The Day I Found Out Cooking for Yourself is a Subversive Act


This is a conversation I had with one of my mother’s caregivers, who, apparently, is very traditional:

Caregiver: I didn’t know you knew how to cook. (This is the third time she has said this to me over the time I’ve known her and every time I have answered that I do.)

Me: Why would you assume I don’t know how to cook?

Caregiver: Because you’re alone.

Me: What’s that have to do with whether I know how to cook?

Caregiver: I wouldn’t cook if I was alone.

Me: What would you eat?

Caregiver: My mom’s food.

Me: Well, Im not a child.

Because I am single, because I don’t have children, does it mean that I don’t deserve to be nurtured and fed wholesome home-cooked food? Are a husband and children the only worthy recipients of my care and effort? Am I not a full human adult who requires care and love, which home-cooked food is a vehicle for?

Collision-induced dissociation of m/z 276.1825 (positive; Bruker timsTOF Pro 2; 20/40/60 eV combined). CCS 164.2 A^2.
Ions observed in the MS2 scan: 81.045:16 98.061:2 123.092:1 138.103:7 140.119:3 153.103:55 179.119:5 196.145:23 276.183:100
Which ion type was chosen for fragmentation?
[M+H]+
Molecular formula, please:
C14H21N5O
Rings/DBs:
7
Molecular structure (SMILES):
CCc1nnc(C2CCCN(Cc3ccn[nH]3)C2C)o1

The caregiver’s contention is that I should eat my mother’s food, be taken care of my mother, even at the age of 43. In her world view nothing exists outside of a family unit. God forbid if you are single, you belong with your family of origin, your parents if they are alive. There is no existence, at least no existence worthy of care and love and home-cooked food, outside of a nuclear family unit.

This post isn’t about my mother’s startlingly traditional caregiver, it’s about a mindset, a mindset so prevalent in my culture, I had to check my eyes to see that this caregiver is not Indian Auntie but a Haitian woman. A mindset that turns a blind eye to adult single women making it in the world on their own, not only providing for themselves but cooking for themselves, finding themselves worthy to belong in this world regardless of their marital or motherhood status.